The Danube river conservation (and exploitation) protocols are governed by the International Commission for the Protection of the Danube River (ICPDR), a multi-governmental organisation. The river was considered largely dead when the commission struck a deal with all countries concerned in 1998 protecting the entire river, as well as its tributaries and (extremely importantly) its groundwater reserves.
The convention signed in Sofia made provisions for pollution prevention, but also against ice and flooding hazards to ensure its fair use for commercial and communication reasons. If the levels of pollution in European rivers both in Eastern and Western Europe have gone down, so have the flow, the intensity and the commercial traffic. All because of the dam question.
Carbon is not the only problem of the planet
There are 2700 hydropower plants planned for construction in the region for the next two years alone. Formerly undeveloped land, protected areas, and endangered species residing therein face severe risks. Approximately 113 dam projects are planned in national parks, and another 133 planned for Natura 2000 sites and other protected areas.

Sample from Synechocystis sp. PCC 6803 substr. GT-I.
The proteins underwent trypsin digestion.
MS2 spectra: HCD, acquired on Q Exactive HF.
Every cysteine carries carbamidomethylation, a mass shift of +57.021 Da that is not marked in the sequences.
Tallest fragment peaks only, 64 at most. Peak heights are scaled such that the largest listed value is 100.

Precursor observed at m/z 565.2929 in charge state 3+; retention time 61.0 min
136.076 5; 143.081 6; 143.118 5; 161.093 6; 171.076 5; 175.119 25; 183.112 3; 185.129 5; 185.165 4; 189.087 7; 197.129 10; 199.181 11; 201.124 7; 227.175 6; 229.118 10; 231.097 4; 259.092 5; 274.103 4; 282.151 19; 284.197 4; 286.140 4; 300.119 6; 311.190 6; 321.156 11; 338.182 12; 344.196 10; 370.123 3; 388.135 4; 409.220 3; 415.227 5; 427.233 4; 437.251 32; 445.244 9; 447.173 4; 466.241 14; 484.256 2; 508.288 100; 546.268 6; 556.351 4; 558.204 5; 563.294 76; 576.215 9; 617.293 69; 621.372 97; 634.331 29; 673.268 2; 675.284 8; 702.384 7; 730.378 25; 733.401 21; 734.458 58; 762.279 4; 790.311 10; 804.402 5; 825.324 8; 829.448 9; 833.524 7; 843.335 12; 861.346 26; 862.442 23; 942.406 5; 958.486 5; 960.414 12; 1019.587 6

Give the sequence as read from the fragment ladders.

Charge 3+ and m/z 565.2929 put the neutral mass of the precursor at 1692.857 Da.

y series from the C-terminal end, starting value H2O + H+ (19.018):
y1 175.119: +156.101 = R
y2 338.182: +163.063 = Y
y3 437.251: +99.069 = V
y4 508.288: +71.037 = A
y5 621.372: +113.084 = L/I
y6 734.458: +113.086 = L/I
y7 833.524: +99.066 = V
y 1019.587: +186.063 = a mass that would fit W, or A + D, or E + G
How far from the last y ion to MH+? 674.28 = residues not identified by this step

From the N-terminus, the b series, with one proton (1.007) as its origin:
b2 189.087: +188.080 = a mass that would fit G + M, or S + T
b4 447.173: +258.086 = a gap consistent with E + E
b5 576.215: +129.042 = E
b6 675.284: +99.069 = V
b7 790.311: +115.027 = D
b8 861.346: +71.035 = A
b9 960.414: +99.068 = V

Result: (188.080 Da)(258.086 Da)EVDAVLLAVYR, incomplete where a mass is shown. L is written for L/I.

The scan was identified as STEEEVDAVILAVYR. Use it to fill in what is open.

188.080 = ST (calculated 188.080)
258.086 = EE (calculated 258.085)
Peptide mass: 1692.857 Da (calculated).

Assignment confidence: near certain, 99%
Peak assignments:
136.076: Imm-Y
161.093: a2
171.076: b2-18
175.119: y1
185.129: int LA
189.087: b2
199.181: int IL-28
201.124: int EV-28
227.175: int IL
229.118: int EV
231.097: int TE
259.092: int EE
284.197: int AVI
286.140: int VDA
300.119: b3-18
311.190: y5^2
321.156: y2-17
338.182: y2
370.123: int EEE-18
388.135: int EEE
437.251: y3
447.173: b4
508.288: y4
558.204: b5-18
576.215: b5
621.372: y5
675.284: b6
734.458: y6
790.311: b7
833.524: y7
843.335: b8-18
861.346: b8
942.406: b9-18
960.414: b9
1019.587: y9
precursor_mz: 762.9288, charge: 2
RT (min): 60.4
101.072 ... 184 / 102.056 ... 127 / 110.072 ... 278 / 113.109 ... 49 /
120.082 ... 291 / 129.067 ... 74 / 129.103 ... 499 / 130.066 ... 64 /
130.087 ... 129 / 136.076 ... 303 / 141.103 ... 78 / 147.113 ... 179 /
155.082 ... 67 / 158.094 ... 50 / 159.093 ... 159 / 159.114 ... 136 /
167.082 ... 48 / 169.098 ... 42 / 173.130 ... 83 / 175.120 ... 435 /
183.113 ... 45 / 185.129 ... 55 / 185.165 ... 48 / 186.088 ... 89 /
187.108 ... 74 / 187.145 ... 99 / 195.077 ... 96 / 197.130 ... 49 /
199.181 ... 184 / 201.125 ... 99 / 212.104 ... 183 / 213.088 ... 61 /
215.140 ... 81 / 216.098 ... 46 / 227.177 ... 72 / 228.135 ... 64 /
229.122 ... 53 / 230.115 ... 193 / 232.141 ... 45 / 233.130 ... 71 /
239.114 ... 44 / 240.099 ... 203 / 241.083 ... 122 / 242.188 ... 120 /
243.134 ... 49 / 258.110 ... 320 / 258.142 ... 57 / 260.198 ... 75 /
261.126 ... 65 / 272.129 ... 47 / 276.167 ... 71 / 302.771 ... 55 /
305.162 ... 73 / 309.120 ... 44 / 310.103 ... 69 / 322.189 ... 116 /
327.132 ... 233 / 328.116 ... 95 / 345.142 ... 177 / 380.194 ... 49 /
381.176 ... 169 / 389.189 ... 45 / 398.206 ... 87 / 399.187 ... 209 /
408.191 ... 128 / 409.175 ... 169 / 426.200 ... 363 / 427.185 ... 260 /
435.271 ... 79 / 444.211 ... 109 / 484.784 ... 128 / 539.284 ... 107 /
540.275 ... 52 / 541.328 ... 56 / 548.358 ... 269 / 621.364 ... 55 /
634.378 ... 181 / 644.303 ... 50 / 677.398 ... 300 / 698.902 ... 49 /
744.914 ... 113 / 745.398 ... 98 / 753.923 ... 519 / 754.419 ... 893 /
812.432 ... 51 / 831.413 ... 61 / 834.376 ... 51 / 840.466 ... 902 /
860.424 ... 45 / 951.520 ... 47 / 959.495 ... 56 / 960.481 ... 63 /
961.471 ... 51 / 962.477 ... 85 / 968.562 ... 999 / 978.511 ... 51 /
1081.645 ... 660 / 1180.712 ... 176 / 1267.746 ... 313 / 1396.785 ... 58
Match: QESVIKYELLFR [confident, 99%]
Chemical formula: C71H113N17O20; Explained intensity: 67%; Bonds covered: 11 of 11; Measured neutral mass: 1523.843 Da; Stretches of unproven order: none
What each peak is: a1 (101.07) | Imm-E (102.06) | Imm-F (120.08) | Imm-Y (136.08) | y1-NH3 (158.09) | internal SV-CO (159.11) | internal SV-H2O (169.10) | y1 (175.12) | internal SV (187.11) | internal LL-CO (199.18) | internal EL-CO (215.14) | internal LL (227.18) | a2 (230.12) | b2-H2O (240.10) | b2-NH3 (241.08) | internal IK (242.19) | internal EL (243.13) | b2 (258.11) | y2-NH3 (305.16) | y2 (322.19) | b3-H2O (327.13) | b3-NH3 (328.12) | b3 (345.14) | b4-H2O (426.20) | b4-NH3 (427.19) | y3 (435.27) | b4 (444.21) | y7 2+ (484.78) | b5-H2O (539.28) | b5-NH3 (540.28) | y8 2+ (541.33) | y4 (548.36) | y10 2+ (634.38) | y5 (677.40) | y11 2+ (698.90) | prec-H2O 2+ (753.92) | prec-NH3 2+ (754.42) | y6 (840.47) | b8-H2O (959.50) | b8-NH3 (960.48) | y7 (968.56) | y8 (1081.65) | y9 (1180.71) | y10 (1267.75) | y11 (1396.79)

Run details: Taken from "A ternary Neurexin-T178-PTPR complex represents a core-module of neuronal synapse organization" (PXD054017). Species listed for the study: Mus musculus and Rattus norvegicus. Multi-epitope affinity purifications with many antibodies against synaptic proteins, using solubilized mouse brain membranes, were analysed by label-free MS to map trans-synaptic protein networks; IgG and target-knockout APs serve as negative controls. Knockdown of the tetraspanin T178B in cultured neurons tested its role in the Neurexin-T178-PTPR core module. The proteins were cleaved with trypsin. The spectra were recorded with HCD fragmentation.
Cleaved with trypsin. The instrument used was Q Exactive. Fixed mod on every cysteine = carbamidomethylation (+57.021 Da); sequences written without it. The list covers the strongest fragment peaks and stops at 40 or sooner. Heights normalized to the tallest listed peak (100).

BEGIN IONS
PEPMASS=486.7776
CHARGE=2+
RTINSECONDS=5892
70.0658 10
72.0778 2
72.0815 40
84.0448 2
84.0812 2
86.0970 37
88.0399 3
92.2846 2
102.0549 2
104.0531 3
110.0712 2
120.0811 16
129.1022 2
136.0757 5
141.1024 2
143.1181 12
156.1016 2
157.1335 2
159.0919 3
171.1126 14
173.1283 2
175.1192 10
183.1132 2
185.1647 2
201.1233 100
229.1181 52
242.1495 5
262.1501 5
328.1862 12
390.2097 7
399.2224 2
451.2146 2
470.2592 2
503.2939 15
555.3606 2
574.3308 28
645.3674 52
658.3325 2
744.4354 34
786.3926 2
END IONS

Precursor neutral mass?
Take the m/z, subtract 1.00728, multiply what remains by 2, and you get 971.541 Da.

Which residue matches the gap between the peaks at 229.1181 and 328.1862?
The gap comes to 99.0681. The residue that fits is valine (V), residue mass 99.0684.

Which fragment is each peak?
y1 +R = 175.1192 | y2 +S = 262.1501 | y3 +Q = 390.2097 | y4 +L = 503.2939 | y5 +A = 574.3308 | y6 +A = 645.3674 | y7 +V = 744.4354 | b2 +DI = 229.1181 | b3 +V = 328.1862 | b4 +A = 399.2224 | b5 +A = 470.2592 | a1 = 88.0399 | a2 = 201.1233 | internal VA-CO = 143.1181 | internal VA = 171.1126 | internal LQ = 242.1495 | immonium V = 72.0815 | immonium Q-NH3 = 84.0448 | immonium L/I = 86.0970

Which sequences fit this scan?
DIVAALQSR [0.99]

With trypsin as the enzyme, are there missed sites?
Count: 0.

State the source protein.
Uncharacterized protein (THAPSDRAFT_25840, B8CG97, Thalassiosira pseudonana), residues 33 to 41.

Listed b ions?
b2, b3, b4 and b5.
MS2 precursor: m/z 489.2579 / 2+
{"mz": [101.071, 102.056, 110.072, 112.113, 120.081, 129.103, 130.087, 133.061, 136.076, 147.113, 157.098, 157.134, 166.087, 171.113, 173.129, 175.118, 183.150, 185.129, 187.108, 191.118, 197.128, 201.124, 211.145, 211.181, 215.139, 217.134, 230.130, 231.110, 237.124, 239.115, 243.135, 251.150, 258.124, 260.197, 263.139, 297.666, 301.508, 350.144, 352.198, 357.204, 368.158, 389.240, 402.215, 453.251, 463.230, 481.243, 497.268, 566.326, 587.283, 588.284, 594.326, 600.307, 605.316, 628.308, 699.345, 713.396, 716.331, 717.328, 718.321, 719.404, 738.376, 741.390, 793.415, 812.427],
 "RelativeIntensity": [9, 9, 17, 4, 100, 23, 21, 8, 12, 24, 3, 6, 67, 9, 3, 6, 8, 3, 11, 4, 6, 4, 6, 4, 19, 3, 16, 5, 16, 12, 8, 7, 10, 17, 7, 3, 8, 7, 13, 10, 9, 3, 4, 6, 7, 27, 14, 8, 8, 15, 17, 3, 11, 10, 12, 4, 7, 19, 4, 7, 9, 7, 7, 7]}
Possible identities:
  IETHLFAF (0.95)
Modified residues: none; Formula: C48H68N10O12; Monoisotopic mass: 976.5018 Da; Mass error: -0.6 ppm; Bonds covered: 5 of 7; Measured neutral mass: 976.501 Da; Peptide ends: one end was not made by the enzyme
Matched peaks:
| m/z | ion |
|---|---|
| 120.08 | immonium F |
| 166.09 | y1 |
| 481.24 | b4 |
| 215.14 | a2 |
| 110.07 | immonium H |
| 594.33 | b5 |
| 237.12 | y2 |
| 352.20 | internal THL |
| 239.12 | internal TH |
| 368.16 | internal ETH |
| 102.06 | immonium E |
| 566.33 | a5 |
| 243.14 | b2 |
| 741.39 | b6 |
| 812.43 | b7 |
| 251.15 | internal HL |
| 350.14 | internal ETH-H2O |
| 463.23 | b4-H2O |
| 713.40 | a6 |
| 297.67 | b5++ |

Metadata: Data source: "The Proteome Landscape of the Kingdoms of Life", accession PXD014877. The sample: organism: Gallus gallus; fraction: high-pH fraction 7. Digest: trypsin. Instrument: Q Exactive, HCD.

We have a responsibility to force the EU and its contractors to respect those conventions. Moreover, this model is not the model of sustainable development. Blocking rivers cannot be an option anymore, especially now that we have developed new technologies and distributed generation seems to be soaring so fast.
Because all in all, rivers are baby oceans. And without rivers, without clouds and rain, we would have no water. This campaign is not just about protecting old farmers or deconstructing the work achieved to tame these powerful forces of nature. It is about protecting a cycle that one can have trouble discerning when looking at a single piece of the puzzle. Like a hydraulic power plant. Or just one little stream in the misty mountains of Pirin.
But all these droplets are bonded together. Just like cells link to form our blood, rivers are the arteries of the Earth. By cutting the free flow of water, we clot the veins of nature. Let’s not give our Mom a heart attack.